- I hear you have moved to a new apartment Steve. Is it true?
- Yes, it is. One of these days we'll arrange a housewarm-party. And I want you and your wife Carol to be present.
- Thank you for the Invitation. How do you like your new apartment?
- It is very comfortable. It is a three bedroom apartment with modem conveniences: electric stove and a lot of built-in cupboards.
- On what floor is it?
- Our apartment is on the tenth floor of a high-rise dwelling house. We've got two elevators which work round o'clock.
- Is it far from the centre of the city?
- Rather. It takes me about an hour to get to the centre by bus and by metro. If I drive a car, it takes me thirty minutes.
- I see. Have you bought new furniture?
- We've bought wall units, two armchairs and a new icebox. We are planning to buy two carpets and a dining set.
- Good luck!
- Thanks. Are you going to move to a new apartment?
- No, I am not. We have been living in our two-room apartment for about eight years and we don't want to move anywhere.
- Your apartment is comfortable, isn't it?
- Yes, very. My wife arranged everything very nicely and I like it very much. We don't have much furniture, but we have got everything we need.
- I am glad to hear it.
- Your name is George Scott, isn't it?
- Yes, it is. I am an electronic engineer. I live and work in New York. And what's your name?
- My name is Peter Brook. I am an editor. I live and work in San Francisco.
- You are married, aren't you?
- Oh, yes. I am married and I've got two daughters.
- What a coincidence! I've got two daughters, too: Helen and Mary. What are your daughters names?
- They are Susan and Jane. Susan is ten years old and Jane is eight. They both go to a private school. Do your daughters go to school?
- Not yet. Helen is five years old and Mary is three.
- They are at home. aren't they?
- Sure. My wife Joan doesn't work now. She runs house and looks after the children. Emily is the name of my wife. She is a designer. She adores her trade and dreams of going to her office again. But she can't for the time being.
- It's only natural. Nowadays very few women are satisfied with being housewives. My wife whose name is Nancy is a teacher of Russian. She works at a college.
- Do you have any brothers or sisters?
- Unfortunately not. I am the only child in the family. I've got a cousin who lives in Chicago. We are on friendly terms.
- I have got a sister. She is much younger than I am. She lives with our parents in Los Angeles. I've seen very little of her of late.
- Los Angeles is a beautiful city. My aunt lives there and I visit her from time to time.
- It's a long time since I went to Los Angeles.
- Too bad!
Don: Can either of you tell me who the most popular authors are today? Perhaps you can, Ronald. You see so many people in the train to and from London.
Ronald: Yes, I do, and they seem to read newspapers mostly but if it's a novel it's certainly a paperback and usually a detective story or a spy thriller. I myself prefer something with more meat in it, a travel book or a biography. for instance.
Colin: I think novels are for men. They have much more time on their hands, and they can't do without romance.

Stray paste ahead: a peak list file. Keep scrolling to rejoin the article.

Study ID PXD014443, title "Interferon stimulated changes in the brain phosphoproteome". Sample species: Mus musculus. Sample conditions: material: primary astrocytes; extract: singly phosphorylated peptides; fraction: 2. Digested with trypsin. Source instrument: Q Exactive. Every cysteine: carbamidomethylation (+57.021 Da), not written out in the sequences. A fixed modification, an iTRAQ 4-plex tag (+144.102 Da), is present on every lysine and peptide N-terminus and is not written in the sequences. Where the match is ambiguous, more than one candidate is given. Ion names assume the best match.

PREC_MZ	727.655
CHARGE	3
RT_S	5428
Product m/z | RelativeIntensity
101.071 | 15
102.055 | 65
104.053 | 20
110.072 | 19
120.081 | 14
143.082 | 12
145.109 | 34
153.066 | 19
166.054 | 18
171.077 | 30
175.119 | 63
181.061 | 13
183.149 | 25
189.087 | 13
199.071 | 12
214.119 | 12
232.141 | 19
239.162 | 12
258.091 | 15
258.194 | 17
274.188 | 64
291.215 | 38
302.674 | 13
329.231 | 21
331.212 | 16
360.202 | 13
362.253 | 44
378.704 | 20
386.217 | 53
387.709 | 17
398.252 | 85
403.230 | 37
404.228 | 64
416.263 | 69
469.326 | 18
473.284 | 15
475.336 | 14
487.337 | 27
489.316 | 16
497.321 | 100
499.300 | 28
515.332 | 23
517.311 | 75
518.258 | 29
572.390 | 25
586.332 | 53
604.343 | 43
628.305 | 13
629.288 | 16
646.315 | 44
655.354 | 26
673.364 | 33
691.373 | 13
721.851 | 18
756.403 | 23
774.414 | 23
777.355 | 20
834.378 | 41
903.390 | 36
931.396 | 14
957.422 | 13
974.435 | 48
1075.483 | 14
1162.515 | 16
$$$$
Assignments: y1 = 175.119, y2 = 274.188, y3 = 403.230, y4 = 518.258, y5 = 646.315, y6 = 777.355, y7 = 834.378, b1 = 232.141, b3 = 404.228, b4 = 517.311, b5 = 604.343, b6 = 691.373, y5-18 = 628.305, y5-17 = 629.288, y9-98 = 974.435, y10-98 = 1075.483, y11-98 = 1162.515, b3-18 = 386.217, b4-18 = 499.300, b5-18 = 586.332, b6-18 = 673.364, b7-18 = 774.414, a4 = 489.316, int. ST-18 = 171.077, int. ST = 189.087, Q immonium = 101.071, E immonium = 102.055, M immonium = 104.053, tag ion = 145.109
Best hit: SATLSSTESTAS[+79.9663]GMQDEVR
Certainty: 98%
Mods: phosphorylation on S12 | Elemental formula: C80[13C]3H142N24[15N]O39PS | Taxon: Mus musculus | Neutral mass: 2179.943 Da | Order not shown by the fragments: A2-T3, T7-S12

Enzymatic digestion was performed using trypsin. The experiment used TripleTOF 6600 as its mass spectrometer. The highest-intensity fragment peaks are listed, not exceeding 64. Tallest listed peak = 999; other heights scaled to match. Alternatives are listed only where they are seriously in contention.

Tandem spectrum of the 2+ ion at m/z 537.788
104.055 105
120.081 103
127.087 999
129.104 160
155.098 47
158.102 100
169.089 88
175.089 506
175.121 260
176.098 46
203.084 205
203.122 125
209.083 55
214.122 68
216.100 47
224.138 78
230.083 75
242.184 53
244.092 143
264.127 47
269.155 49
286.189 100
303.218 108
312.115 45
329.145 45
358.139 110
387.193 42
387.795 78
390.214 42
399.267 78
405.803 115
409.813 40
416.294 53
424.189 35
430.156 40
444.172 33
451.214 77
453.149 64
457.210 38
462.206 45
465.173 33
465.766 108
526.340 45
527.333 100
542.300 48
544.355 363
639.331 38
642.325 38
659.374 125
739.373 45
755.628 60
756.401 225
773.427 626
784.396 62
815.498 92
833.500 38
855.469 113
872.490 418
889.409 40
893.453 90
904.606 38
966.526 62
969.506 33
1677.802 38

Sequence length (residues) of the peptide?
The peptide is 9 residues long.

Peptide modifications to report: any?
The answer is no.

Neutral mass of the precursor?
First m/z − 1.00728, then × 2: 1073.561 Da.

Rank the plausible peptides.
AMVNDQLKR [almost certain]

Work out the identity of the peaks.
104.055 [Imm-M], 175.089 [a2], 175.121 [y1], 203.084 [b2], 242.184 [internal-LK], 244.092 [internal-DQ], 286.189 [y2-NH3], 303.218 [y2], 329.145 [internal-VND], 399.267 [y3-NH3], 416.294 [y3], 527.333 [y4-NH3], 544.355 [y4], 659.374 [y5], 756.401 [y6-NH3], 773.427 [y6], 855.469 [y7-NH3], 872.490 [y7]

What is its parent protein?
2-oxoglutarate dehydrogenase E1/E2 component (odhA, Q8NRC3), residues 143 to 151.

Ronald: I couldn't agree with you more. Most of the men I see on the train who are not reading newspapers are poring over the books about politics, history, or do-it-yourself manuals showing them how to make their wives a comer cupboard out of an old box or build a model railway for their sons. This sort of things gives them a purpose in life. which novel-reading certainly doesn't. If they want light entertainment they've always get TV.
Mrs. Hunt: How long have you lived here. Clare?
Mrs. Blake: Since last June... about a year.
Mrs. Hunt: Was it cold last winter?
Mrs. Blake: Yes it was, but not as cold as Geneva. December and February were much colder than January.
Mrs. Hunt: Did you have much snow?
Mrs. Blake: Yes! Of course we didn't have as much snow as you had in Geneva.
Mrs. Hunt: What about the other seasons?
Mrs. Blake: I think autumn was the most beautiful season. The days were clear and dry and it was sunny warm all the time. September and October were the nicest months but November was terrible. We had a lot of rain.
Mrs. Hunt: What was last spring like?
Mrs. Blake: It wasn't very nice. May was nicer than March and April. March was cold and April was wet.
Mrs. Hunt: What's summer like? Is it always as hot as this?
Mrs. Blake: It wasn't last year. But the summer's been marvellous this year.
Mrs. Hunt: Is August as hot as July?
Mrs. Blake: No... it's usually cooler and drier.
John: Oh. let's go and have a cup of tea, Pauline. I think we've earned a rest after all this sightseeing!
Pauline: I think that's a very good idea. Oh, John, look over there. There's a man waving. I think he's waving to you.
John: Waving? To me - ? Oh. good gracious, that's Peter Harvey. I haven't seen him for years. We were at school together.
Pauline: Well. he's coming over, and there's a girl with him. too.
John: Oh? Oh. I expect that's his wife. Yes. I remember now, someone told me he was married.
Peter: Hello, John. How are you?
John: Hello. Peter. I haven't seen you for ages.
Peter: You haven't met my wife, have you? Mary. this is my old friend, John Hicks.
Mary: How do you do, Mr Hicks? Peter has often talked about you.
John: How do you do. Mrs Harvey? Oh, Pauline, may I introduce Mr and Mrs Harvey? Miss Maxtell.
Pauline: How do you do, Mrs Harvey?
Mary: How do you do. Miss Maxtell? Happy to see you.
John: Pauline is over here on short visit, and I have been showing her round.